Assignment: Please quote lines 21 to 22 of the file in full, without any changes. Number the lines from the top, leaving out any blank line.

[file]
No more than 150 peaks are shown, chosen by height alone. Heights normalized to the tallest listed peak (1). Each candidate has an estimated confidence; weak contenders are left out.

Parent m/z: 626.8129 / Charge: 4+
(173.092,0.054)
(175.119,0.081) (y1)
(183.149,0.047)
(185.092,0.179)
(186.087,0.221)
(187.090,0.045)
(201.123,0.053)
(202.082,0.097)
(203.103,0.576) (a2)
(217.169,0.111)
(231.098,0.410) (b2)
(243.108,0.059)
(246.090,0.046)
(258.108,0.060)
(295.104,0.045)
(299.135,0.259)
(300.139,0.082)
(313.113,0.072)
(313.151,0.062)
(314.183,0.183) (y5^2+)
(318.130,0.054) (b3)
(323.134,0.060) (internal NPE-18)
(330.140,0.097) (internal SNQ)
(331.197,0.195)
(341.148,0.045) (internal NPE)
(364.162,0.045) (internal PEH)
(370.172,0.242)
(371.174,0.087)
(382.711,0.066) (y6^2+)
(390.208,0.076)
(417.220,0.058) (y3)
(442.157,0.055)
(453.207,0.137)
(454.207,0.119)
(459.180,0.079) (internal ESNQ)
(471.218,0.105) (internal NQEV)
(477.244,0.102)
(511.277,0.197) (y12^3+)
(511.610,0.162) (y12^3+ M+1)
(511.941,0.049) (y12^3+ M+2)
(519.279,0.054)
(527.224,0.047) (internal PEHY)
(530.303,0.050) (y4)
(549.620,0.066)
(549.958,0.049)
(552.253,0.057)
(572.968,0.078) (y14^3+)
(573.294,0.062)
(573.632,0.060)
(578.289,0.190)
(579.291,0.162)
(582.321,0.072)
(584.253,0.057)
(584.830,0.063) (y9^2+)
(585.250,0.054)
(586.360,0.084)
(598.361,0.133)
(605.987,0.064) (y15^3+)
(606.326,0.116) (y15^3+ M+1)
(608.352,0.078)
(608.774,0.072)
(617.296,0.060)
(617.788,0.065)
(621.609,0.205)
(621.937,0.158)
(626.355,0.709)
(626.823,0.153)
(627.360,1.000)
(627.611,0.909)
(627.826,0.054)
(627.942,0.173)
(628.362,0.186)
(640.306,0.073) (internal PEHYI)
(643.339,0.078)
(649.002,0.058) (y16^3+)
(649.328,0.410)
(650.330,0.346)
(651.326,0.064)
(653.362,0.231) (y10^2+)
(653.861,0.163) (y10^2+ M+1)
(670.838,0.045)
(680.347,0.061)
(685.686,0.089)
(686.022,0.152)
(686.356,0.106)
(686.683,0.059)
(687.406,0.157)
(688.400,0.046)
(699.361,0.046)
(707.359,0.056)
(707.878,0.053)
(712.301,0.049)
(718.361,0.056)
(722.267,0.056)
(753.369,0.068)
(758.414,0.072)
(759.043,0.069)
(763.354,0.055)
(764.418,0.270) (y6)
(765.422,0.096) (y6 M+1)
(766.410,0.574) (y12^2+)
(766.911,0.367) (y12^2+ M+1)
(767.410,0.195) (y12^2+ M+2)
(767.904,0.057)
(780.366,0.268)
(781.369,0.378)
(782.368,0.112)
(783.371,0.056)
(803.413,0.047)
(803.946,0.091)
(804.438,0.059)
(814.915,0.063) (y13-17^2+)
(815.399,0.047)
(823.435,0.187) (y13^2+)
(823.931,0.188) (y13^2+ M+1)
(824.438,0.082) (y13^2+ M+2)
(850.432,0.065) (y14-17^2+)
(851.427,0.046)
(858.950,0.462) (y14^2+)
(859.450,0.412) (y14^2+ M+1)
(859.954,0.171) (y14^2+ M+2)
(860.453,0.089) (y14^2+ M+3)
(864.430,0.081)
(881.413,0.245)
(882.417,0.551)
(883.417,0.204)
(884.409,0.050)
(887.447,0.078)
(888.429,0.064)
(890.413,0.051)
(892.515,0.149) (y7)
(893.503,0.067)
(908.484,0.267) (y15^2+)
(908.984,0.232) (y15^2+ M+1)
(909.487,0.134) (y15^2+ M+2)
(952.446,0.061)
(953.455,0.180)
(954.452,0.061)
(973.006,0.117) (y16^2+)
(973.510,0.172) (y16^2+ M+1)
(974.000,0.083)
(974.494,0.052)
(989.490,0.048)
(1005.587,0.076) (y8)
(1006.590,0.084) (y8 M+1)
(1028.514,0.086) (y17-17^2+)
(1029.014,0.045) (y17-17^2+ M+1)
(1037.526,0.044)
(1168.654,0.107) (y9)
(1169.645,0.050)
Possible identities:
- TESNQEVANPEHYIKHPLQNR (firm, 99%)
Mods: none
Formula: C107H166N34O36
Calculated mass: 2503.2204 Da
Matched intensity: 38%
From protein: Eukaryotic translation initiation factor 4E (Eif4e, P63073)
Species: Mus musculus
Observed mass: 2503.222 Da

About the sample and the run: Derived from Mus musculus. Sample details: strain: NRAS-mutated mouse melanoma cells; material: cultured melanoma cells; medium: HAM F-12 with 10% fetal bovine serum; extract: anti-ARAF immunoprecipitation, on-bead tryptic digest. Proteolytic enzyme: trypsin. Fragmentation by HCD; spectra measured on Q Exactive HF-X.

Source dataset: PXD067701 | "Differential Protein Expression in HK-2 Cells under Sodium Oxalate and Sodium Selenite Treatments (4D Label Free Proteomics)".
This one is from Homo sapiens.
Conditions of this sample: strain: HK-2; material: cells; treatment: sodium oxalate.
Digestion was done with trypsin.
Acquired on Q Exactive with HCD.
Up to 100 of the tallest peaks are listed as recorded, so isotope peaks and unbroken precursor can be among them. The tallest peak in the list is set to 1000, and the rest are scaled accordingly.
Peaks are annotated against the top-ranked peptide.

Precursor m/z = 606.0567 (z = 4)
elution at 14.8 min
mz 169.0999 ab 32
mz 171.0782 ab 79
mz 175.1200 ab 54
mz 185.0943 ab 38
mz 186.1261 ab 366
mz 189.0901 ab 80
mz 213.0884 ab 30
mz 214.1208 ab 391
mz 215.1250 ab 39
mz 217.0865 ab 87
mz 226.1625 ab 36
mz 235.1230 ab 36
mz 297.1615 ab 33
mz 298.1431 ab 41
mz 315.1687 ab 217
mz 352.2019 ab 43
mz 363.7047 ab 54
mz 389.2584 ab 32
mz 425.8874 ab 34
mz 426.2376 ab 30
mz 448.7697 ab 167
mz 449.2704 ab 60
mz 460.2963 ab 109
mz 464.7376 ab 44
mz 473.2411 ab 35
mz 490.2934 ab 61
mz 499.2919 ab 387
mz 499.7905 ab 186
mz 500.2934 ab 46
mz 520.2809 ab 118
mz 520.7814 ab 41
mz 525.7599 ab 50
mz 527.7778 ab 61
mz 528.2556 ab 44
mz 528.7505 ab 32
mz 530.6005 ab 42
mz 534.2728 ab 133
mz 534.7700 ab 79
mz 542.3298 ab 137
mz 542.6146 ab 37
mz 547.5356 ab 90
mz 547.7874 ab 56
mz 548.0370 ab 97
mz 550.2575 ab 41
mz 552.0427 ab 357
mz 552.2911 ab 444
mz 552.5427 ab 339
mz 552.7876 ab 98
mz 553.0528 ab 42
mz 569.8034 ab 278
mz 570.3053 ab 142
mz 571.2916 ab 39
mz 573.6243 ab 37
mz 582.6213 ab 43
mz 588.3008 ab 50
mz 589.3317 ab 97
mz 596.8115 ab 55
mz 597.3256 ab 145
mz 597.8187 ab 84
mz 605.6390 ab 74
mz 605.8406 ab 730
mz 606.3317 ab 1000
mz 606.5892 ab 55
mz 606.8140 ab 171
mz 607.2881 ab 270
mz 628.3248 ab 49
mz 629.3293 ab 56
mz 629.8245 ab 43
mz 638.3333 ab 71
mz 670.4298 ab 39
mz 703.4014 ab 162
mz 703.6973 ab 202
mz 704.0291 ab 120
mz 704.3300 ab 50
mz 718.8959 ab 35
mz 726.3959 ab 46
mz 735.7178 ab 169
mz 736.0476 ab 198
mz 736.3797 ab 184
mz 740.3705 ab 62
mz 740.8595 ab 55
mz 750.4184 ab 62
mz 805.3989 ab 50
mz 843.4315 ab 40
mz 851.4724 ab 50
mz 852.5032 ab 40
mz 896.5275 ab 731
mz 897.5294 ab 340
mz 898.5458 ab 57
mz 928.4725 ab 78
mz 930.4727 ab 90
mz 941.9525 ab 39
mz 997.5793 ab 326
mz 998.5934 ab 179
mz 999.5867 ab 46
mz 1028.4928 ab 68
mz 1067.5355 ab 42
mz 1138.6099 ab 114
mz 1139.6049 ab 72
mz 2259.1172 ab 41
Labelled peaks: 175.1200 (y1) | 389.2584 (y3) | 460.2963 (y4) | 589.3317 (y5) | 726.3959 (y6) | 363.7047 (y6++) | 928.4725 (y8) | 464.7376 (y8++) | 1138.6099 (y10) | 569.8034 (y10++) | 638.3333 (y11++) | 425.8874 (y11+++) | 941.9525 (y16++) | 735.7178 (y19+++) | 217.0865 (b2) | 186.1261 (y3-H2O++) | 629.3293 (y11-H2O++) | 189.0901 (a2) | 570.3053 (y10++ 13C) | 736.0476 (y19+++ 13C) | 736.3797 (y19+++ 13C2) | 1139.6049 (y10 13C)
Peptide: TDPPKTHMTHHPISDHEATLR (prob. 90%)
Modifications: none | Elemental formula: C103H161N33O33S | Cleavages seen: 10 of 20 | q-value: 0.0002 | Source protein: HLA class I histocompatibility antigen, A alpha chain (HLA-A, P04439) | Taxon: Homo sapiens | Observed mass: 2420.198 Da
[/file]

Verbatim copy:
(313.151,0.062)
(314.183,0.183) (y5^2+)